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While the market for silicon solar panels appears to be growing at a healthy clip, several factors could either retard or speed its development. A worldwide silicon shortage, government investment credits, energy prices and the existing financing and installation models for solar panels are all in flux. But recent developments in all of those sectors suggest a positive outlook for the sector.

First up, Trina Solar‘s recent decision to cancel its $1b silicon plant is widely seen as a promising sign that the polysilicon shortage may be coming to an end — or, at least, that companies are reassessing their capacity given the difficulty of producing silicon. The company had begun planning the facility in late 2007, when a silicon squeeze threatened to shut off production completely for any company unlucky enough to not have a set supply contract.

Second, the Senate’s recent approval of the Clean Energy Tax Stimulus Act of 2008, which will provide an additional $20 billion to fund renewable energy projects, could, if ratified by both the House and president, encourage further investment. The House passed its own standalone bill, H.R. 5351, to renew an existing tax credit for renewable energy sources set to expire at the end of this year; the bill had previously been struck down twice by the president and faced resistance within the Senate, because it pulled investment credits away from oil companies.

Supporters in the Senate are applying pressure toward ratification of the new bill, but the lack of a clear funding source for the credits puts it at risk both before the House. However, if passed, the measure will give solar manufacturers and installers a 30% investment tax credit and provide up to $500 to consumers looking to invest in energy-efficient products for their homes.

While silicon supply and government policy are both forward-looking, the current trend of rising fossil fuel prices and shifting consumer sentiment have meant that sales are still brisk for many companies — a momentum manufacturers and installers are hoping to maintain as they hire new workers and increase production. Akeena Solar, which just announced the Andalay, a cheaper, ready-to-install solar panel, is considering moving into new U.S. markets — citing “favorable” electricity rates and “large and sustainable incentives for solar power.” The company just signed a deal with Kyocera, the Japanese electronics manufacturer, to begin manufacturing the Andalay panels.

Another installer, Borrego Solar, which specializes in solar panel systems for both commercial and residential markets, is planning on expanding its operations throughout the country and on raising capital for the first time in the company’s history. Even companies like Standard Renewable Energy, which sell their renewable energy products, including solar cells, in supposedly environmentally “unfriendly” states, have been growing at a fast clip.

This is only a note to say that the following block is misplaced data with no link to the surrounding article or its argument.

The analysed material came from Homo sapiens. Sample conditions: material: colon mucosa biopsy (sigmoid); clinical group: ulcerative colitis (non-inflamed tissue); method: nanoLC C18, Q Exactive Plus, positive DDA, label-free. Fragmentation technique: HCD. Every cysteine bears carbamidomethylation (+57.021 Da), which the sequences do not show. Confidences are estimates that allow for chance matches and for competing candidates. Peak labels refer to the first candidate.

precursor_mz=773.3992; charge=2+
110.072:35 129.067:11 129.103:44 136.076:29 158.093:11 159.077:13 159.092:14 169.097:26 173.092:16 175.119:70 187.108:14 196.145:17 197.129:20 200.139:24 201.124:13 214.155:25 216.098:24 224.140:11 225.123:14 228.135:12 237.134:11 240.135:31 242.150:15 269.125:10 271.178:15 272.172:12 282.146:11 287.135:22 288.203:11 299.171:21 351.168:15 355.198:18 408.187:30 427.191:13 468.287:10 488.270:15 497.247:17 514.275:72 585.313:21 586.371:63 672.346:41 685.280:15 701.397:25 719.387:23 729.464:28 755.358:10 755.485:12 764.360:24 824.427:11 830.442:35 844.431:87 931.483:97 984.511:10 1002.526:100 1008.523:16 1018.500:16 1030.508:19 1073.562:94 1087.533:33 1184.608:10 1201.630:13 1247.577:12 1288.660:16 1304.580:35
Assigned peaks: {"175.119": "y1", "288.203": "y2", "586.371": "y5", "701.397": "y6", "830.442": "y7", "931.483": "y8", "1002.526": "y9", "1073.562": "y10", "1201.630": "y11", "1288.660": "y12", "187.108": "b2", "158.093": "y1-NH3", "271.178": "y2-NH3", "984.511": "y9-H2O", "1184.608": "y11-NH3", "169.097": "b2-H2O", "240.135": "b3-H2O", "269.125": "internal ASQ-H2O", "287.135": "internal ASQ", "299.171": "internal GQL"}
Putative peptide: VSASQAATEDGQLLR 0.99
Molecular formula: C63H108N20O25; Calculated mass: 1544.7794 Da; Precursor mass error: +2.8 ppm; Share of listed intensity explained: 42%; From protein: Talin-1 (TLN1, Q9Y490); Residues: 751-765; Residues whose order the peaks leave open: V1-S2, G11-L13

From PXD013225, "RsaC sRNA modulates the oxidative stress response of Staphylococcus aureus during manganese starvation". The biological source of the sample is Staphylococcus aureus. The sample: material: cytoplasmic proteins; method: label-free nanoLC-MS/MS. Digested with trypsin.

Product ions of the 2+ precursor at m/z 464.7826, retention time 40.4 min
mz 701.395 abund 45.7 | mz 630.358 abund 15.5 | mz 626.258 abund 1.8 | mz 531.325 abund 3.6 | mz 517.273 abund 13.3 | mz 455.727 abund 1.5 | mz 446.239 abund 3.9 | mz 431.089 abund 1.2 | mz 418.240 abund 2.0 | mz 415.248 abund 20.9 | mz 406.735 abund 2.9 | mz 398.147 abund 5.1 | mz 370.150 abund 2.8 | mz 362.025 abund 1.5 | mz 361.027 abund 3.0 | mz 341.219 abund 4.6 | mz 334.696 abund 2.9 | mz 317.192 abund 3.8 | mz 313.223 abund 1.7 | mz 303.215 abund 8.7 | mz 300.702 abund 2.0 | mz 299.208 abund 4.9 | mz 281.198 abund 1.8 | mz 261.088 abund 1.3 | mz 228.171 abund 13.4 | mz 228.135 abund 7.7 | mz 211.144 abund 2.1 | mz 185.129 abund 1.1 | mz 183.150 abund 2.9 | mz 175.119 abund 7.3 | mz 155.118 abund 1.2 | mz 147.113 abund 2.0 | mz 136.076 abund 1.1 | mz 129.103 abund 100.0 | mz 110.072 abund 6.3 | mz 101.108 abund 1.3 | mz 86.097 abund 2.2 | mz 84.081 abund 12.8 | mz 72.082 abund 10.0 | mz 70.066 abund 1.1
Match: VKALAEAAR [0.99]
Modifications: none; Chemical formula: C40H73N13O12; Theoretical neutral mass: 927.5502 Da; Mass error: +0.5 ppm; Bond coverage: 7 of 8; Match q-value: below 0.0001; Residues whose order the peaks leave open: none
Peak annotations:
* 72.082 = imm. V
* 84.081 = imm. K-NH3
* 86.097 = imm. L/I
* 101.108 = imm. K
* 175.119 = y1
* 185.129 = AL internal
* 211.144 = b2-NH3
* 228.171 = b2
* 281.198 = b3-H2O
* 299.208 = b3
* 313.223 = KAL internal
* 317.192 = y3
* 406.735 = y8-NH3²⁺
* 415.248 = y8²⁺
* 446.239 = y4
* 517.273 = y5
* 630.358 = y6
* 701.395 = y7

New incentive and loan programs, such as PSE&G Solar Loan Program and SolarCity‘s SolarLease aim to convince homeowners who don’t want to lay down an intimidating lump sum to get solar panels. For home developers, economies of scale and growing consumer interest in “green” features mean they will also find more merit in installing panels on new projects.

Solar firms are also hoping that consumers, armed with their shiny rebate checks, will opt to purchase panels to save on energy costs over the long run. Even if consumer sentiment continues to sour at home, many companies are hoping that business in foreign markets will help sustain their growth (and bottom lines).

Despite the upbeat mood in the clean energy sector, worries about the credit crunch and regulatory uncertainty on Wall Street have somewhat dampened private equity and venture capital investment. As we noted yesterday, fewer venture capital firms raised money this past quarter than at any time during the last two years; a report from New Energy Finance, a London-based firm that tracks investments in cleantech, corroborated the downbeat trend, finding that VC and private equity investments fell to $2.4b in the first quarter, from $3.7b last year.

The continued credit grind could yet start digging into solar installers’ bottom lines if investment continues to drop; government-coordinated initiatives such as the $875m Southern California Edison program to blanket the roofs of unused commercial rooftops with solar panels — enough to generate 250 MW, which could power 162,000 homes — in addition to other rebates, could help offset any such losses. Even pessimists expect growth in the solar sector to continue in 2008, albeit at a slower rate.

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